Remote learning for this semester requires a computer or tablet, camera, microphone, and internet access. Headsets are advisable but not necessary. Students have access to free Office 365 or Adobe Creative Cloud found here https://www.sfu.ca/itservices/remote-study-work-resources.html. If students do not have reliable access, they should inform their instructor and contact the IT desk to see if a loaner computer can be arranged. There is one computer lab on campus for limited access. Classes will be conducted on Zoom. It is recommended that students use broadband wired or wireless (3G or 4G/LTE) internet connection, with bandwidth of at least 1.5Mbps (upload and download).
Richard T. W. Arthur (2016). An Introduction to Logic: Using Natural Deduction, Real Arguments, a Little History and Some Humour, 2nd edition. Broadview Press. ISBN: 9781554813322
E-copies of the textbook are available to rent or purchase through VitalSource.
Department Undergraduate Notes:
Thinking of a Philosophy Major or Minor? The Concentration in Law and Philosophy? The Certificate in Ethics? The Philosophy and Methodology of Science Certificate?
Contact the PHIL Advisor at email@example.com More details on our website: SFU Philosophy
ACADEMIC INTEGRITY: YOUR WORK, YOUR SUCCESS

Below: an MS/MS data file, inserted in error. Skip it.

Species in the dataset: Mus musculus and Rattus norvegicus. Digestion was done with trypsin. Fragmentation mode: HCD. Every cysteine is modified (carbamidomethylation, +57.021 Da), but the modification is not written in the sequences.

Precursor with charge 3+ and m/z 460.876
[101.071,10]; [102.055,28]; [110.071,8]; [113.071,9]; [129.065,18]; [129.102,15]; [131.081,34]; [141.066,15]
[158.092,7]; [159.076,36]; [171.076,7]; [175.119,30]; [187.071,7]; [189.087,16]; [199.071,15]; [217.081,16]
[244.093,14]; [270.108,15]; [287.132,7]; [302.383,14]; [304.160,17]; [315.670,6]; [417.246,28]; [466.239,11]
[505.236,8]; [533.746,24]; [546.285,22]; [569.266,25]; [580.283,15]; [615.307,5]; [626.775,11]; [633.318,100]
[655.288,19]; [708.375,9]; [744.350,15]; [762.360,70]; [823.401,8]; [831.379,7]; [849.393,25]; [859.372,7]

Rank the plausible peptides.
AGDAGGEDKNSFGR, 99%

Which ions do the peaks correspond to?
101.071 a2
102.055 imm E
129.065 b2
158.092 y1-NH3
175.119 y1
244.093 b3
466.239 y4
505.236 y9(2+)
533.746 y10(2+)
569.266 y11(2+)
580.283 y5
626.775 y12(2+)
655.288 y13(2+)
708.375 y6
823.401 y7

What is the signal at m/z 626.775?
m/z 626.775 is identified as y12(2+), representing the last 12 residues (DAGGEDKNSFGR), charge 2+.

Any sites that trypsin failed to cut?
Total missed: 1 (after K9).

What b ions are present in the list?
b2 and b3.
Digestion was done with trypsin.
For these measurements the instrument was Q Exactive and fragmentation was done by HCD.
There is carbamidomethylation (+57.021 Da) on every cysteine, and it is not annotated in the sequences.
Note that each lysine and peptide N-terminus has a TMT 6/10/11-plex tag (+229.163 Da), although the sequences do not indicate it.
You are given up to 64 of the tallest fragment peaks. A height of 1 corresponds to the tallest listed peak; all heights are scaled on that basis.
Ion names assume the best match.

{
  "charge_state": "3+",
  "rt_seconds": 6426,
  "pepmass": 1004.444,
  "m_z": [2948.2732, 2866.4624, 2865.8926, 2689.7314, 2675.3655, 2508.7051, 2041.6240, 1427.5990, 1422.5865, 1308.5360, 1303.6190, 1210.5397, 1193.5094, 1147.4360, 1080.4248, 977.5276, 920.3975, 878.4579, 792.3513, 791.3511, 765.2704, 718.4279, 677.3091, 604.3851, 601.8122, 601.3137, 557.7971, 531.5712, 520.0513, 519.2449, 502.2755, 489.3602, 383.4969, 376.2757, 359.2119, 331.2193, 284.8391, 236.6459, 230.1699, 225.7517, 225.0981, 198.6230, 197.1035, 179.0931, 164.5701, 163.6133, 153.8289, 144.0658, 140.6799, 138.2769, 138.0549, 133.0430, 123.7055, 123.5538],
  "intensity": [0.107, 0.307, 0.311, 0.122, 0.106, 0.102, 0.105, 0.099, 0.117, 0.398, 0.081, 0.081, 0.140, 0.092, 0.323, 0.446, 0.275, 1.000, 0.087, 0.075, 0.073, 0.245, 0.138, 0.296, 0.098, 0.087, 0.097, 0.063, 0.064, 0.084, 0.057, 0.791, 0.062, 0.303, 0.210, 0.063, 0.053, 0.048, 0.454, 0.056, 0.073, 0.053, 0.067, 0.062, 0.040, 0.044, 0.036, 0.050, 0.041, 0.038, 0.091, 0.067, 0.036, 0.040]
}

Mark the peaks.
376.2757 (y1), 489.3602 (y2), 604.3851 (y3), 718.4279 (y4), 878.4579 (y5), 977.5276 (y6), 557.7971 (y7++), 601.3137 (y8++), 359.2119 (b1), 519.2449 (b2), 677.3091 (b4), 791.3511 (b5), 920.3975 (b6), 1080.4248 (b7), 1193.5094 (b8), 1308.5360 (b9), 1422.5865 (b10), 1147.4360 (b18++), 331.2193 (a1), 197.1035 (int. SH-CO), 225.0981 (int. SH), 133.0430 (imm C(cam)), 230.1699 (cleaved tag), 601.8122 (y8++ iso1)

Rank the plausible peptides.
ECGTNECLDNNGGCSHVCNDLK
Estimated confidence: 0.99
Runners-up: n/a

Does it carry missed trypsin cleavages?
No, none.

SFU’s Academic Integrity web site http://www.sfu.ca/students/academicintegrity.html is filled with information on what is meant by academic dishonesty, where you can find resources to help with your studies and the consequences of cheating. Check out the site for more information and videos that help explain the issues in plain English.
Each student is responsible for his or her conduct as it affects the University community. Academic dishonesty, in whatever form, is ultimately destructive of the values of the University. Furthermore, it is unfair and discouraging to the majority of students who pursue their studies honestly. Scholarly integrity is required of all members of the University. http://www.sfu.ca/policies/gazette/student/s10-01.html
TEACHING AT SFU IN FALL 2020
Teaching at SFU in fall 2020 will be conducted primarily through remote methods. There will be in-person course components in a few exceptional cases where this is fundamental to the educational goals of the course. Such course components will be clearly identified at registration, as will course components that will be “live” (synchronous) vs. at your own pace (asynchronous). Enrollment acknowledges that remote study may entail different modes of learning, interaction with your instructor, and ways of getting feedback on your work than may be the case for in-person classes. To ensure you can access all course materials, we recommend you have access to a computer with a microphone and camera, and the internet. In some cases your instructor may use Zoom or other means requiring a camera and microphone to invigilate exams. If proctoring software will be used, this will be confirmed in the first week of class.Students with hidden or visible disabilities who believe they may need class or exam accommodations, including in the current context of remote learning, are encouraged to register with the SFU Centre for Accessible Learning (firstname.lastname@example.org or 778-782-3112).